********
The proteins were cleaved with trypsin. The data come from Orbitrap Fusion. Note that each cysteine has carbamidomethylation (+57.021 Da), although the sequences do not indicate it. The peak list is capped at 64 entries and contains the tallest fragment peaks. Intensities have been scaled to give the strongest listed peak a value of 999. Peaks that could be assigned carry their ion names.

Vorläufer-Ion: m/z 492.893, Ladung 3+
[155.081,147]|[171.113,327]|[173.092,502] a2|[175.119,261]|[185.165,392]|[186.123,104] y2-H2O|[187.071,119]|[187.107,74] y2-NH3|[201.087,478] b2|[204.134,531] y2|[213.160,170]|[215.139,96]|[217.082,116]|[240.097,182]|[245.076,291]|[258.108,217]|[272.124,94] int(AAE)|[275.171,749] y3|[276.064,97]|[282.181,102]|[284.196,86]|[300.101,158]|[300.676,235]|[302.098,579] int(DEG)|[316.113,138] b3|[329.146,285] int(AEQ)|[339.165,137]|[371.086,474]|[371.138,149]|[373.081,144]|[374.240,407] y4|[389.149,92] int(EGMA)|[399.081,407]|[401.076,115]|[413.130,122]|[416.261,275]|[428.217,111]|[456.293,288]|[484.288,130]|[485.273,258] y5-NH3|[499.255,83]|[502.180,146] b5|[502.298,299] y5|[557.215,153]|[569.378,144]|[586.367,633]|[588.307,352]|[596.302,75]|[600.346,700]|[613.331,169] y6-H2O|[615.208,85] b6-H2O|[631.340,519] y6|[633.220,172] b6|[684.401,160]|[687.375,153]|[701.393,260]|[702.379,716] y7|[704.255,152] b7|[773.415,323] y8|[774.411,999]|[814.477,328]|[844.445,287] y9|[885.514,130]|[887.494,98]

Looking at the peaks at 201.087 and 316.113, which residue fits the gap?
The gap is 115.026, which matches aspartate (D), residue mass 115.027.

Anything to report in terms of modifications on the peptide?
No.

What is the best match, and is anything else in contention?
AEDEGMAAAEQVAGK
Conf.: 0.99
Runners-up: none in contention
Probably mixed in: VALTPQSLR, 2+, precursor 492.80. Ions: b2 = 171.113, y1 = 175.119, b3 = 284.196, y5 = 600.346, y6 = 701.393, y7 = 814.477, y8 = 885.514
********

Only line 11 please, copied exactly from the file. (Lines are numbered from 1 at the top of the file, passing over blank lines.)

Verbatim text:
Runners-up: none in contention